Former Italian Prime Minister Silvio Berlusconi condemned fascist Italy’s anti-Semitic laws but said dictator Benito Mussolini’s regime also had carried out positive policies.
“The fact of the racial laws was the worst fault of a leader, Mussolini, who in many other ways did well,” Berlusconi said in informal remarks to the media at the inauguration of a Holocaust memorial in Milan on Sunday, Holocaust Remembrance Day.
The memorial dedicated at Milan’s train station is located at Track 21, from which 700 Milan Jews were deported to Nazi camps.
The inauguration ceremony, attended by Prime Minister Mario Monti and other senior state, civic and religious leaders, was one of scores of events taking place this week in Italy to mark the international Holocaust Remembrance Day.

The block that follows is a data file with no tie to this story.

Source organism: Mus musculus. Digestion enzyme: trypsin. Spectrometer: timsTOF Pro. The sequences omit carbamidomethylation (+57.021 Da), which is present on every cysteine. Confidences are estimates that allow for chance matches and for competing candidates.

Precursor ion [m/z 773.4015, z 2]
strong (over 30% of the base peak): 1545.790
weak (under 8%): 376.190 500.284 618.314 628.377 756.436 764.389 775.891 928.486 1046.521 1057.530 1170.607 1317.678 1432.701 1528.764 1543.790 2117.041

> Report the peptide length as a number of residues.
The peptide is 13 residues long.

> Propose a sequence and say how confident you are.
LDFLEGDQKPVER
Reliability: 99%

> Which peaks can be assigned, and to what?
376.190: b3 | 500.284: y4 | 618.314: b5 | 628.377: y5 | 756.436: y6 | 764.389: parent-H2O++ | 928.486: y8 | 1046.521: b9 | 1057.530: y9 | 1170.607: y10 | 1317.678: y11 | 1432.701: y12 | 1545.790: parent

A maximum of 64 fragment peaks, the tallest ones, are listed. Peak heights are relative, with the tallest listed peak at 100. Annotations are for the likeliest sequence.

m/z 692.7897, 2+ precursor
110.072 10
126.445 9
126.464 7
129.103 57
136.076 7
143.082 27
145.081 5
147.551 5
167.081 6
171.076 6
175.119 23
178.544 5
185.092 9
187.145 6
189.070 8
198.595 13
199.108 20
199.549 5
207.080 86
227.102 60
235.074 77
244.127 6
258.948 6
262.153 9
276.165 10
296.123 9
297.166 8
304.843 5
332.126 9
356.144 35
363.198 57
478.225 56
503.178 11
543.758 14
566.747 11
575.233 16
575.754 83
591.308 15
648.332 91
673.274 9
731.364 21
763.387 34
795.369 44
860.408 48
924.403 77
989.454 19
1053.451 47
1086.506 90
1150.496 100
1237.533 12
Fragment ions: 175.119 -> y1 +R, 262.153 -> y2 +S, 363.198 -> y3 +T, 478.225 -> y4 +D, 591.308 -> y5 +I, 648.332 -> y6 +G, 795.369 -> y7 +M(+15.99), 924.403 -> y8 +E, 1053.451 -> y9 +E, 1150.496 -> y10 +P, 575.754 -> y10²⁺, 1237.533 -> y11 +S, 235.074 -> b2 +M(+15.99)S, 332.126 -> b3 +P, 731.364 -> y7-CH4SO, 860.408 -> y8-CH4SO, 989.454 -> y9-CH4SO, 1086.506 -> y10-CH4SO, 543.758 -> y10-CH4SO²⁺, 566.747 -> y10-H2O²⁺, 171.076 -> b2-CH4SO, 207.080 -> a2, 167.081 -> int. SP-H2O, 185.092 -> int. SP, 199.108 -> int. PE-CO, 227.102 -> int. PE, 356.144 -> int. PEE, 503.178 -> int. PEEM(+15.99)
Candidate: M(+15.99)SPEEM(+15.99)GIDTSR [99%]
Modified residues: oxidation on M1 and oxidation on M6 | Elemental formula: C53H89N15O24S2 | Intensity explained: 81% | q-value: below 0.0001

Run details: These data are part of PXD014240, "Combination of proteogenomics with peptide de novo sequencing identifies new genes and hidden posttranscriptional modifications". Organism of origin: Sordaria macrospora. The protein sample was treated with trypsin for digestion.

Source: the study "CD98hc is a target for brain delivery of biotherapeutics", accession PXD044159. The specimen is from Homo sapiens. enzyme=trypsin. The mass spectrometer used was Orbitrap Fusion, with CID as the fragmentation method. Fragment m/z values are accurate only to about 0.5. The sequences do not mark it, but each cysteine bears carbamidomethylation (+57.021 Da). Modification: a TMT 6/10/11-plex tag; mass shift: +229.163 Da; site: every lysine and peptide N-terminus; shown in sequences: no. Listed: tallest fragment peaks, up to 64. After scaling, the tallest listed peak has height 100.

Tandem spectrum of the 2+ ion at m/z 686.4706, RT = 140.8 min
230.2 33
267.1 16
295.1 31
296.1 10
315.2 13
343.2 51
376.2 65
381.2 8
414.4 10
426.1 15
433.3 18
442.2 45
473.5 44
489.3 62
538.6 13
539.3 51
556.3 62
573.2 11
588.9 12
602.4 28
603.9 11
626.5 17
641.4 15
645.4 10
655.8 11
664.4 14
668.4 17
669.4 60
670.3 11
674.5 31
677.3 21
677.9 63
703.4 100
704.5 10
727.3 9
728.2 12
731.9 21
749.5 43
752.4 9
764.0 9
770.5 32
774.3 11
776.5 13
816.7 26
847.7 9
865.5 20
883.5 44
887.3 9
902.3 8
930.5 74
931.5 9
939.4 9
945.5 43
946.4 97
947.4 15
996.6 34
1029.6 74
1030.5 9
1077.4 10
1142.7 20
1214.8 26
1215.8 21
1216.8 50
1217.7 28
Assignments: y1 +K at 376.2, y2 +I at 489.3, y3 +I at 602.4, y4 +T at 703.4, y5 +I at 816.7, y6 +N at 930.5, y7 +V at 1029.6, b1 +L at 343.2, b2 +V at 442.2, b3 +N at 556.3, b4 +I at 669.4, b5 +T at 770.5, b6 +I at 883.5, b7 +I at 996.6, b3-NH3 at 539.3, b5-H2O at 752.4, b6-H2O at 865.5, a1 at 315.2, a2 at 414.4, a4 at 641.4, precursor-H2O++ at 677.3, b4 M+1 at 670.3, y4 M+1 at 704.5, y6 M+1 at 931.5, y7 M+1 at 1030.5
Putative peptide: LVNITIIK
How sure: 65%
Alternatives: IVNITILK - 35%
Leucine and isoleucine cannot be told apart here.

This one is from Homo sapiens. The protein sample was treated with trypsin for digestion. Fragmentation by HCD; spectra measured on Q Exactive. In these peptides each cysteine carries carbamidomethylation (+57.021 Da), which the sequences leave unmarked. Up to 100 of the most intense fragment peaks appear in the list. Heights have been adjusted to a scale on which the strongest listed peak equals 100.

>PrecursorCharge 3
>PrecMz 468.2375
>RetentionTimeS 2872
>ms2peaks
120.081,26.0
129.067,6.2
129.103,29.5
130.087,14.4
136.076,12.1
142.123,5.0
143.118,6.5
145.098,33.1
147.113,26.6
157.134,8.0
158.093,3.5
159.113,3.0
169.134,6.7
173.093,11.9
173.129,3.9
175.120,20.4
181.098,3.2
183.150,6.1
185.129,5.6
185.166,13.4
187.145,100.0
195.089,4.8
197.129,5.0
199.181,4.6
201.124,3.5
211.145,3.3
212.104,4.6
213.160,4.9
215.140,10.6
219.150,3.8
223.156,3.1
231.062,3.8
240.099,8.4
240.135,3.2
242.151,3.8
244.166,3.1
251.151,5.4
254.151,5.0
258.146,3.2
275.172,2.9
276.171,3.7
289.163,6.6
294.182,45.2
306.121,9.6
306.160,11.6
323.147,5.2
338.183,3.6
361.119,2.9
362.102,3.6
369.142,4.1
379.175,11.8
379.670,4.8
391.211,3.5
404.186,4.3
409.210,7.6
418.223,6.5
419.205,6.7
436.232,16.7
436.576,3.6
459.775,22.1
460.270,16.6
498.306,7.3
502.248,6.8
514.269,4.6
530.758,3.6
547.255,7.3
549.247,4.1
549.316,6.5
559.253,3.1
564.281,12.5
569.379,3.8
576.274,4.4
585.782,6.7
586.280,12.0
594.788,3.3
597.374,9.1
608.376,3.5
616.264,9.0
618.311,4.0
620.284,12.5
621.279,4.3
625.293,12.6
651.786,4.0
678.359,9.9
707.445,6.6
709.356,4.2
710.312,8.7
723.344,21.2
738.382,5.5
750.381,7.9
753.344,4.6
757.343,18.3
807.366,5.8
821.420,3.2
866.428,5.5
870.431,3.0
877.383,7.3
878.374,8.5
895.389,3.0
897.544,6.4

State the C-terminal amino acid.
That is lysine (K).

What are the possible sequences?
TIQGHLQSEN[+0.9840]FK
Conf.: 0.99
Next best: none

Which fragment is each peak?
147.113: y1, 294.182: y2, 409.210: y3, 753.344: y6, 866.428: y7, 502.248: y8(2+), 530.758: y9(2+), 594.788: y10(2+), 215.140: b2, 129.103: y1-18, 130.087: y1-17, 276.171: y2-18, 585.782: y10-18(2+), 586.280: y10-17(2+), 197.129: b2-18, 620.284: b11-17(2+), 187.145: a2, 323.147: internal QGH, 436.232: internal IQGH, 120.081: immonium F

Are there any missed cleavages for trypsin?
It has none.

Berlusconi, who is running for prime minister in general elections next month, said Mussolini had chosen to ally Italy with Nazi Germany for policy reasons that were separate from the persecution of the Jews. He said it was difficult today to put oneself in the shoes of decision-makers of that time.
Mussolini’s government, Berlusconi said, “fearing that the German power would win, certainly preferred to be allied with Hitler’s Germany rather than oppose it.” Italy, he said, “did not have the same responsibility” as Germany for the Holocaust, but “there was a connivance that at the beginning was not totally conscious.”
Berlusconi, despite being embroiled in sex and financial scandals, has gained in the polls in recent weeks. Monti also is running to retain his post.